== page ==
The budget to purchase equipment requires millions. Grants and loans are available of course, but nearly impossible to acquire without a Reserve Fund. The lender of course, wants to be assured of the money being paid back and a reserve fund is one of the items they look for when deciding on a recipient.

For the reasons above, the City asked residents who are hooked up to the sewer system to pay an additional $5 a month beginning in October of 2013 which will increase by $5 each year for four years to reach a cap of $20 added to their bill for the Reserve Fund. The money is designated a “Dedicated Fund,” which cannot be used for any other purpose. The monetary goal which would be set aside in the Reserve fund would be in the neighborhood of 2.5 million dollars. That figure would hopefully be matched by a potential grant in the future to replace antiquated equipment in the Wastewater Plant.

Still, many District patrons felt they should not have to pay into Orofino’s Reserve Fund; it was not in the contract.

Council member Gardner shared other information regarding an increase in the amount of water used by the District and requiring treatment via the Wastewater Plant.

A new meter measuring the amount of water used in the Orofino/Whiskey Creek District was installed in May of 2011. Since then, 133,750,000 gallons have been treated, averaging approximately 126,000 gallons per day. But records show that the use has increased.

Gardner informed the council that on that day, April 7, 2014, the meter read 197,000 gallons to have been used by residents of the district. The contract allows the District up to 150,000 gallons per day. Supervisor Martin reported that there were a couple of times that 450,000 gallons were recorded in a single day. The city absorbs the cost to treat the additional water.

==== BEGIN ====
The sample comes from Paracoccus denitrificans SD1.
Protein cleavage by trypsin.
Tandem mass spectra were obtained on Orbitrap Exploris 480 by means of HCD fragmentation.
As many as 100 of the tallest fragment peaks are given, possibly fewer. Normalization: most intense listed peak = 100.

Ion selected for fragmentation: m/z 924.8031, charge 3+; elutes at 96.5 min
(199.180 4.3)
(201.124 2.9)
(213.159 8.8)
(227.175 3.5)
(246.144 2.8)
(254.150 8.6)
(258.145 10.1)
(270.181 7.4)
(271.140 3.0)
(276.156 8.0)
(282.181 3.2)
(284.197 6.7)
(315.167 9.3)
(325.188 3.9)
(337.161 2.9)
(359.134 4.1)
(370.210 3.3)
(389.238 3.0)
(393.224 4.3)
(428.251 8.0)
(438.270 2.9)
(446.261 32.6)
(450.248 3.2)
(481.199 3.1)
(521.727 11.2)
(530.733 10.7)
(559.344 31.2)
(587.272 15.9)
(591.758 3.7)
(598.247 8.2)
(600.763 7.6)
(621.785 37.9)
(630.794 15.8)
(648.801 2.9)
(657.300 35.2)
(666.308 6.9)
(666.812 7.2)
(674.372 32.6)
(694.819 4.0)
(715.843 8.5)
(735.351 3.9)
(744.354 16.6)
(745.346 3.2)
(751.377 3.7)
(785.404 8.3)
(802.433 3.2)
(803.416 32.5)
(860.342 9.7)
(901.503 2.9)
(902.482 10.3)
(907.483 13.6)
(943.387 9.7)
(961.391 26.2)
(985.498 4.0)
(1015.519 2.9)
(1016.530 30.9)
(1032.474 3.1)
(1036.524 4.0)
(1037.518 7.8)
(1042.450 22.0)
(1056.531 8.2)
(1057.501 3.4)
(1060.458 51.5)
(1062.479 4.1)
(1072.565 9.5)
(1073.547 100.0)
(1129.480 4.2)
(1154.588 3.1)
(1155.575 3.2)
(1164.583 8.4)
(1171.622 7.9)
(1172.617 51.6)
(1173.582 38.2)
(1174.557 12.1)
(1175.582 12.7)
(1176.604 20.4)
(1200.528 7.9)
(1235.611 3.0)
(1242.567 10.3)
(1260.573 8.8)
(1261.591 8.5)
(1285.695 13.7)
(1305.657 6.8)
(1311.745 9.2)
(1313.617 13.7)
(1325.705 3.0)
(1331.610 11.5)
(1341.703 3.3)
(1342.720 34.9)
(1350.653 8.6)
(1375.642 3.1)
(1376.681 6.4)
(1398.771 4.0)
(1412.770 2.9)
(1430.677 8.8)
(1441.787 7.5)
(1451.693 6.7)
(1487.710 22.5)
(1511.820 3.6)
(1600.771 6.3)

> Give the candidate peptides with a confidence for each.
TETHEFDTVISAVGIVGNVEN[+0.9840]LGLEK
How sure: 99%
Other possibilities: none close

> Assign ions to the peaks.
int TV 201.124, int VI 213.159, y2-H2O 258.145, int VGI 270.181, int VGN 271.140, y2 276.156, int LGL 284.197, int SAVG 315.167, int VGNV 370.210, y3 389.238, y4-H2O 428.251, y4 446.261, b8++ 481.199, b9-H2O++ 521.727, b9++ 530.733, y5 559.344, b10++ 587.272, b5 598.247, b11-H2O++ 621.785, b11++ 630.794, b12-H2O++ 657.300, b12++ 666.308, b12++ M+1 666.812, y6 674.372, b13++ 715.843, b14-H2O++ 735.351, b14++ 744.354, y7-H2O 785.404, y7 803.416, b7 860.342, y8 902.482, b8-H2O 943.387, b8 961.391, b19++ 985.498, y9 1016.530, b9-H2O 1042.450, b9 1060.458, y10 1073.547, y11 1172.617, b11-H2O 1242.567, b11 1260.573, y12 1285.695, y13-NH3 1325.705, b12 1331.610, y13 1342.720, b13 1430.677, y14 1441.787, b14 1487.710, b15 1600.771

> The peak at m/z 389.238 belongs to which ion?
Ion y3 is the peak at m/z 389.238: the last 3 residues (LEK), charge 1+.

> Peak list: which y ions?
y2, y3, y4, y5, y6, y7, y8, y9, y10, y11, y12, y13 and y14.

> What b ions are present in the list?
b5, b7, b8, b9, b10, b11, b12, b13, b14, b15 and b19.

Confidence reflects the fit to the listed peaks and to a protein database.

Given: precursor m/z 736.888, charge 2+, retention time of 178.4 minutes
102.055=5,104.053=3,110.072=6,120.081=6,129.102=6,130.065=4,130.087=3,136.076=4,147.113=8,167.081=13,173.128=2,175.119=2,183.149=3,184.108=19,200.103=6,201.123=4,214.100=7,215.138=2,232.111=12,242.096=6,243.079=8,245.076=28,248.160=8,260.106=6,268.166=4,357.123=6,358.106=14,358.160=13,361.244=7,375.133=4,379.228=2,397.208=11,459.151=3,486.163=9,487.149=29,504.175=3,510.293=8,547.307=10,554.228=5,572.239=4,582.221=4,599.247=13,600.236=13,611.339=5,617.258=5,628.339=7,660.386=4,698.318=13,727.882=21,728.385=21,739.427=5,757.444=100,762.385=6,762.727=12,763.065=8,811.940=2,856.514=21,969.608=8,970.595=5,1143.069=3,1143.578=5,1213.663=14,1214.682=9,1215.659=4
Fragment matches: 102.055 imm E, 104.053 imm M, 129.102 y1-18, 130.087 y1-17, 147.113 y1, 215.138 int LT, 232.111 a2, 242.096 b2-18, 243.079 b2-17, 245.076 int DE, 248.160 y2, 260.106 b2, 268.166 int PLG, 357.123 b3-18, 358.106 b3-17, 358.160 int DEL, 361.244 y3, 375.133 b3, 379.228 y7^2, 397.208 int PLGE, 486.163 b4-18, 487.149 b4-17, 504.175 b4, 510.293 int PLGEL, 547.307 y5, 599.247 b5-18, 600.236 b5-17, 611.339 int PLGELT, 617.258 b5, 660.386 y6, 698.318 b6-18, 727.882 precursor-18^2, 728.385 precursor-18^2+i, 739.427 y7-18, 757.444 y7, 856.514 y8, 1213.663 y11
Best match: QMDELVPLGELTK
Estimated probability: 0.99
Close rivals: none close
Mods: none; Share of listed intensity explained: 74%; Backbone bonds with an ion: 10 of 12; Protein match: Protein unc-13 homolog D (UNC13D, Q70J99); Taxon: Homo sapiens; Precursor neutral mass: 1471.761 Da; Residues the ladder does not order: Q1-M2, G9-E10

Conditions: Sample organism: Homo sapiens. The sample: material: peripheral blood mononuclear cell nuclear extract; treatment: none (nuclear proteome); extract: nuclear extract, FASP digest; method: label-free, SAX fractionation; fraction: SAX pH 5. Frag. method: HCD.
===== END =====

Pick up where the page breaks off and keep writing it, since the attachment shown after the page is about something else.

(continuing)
Members of the audience asked how the amount used could be so high. The reason was attributed to rainwater leaking into the water collection system which obviously needed to be addressed, not only in Orofino but Konkolville as well.

Dan Chapman, owner of a 24 unit mobile home park on Orofino Creek, asked the council about the water rates charged and increases which have occurred in the past 25 years. Right then and there he did the math, with the help of his calculator, and announced that the city had done a pretty good job of controlling expenses. The rates charged by the city had increased $7 over 25 years, roughly an increase of .28 cents a year.
Nobody wants to pay more,” he said. “I don’t want to see it, but it’s a necessary evil, I don’t want to be hammered (financially) 10 years down the road.”

Board member Bob Hardy of Orofino/Whiskey Creek District felt the city’s decision to raise the district’s fees was unreasonable, and in violation of their contract with the city, but offered no answers when Gardner asked if he had brought any other solutions to the table.

The District informed the council that they would meet with their attorney and hold a meeting amongst their patrons to decide what steps to take next. City Council members were invited to attend if they wished, once a date had been set.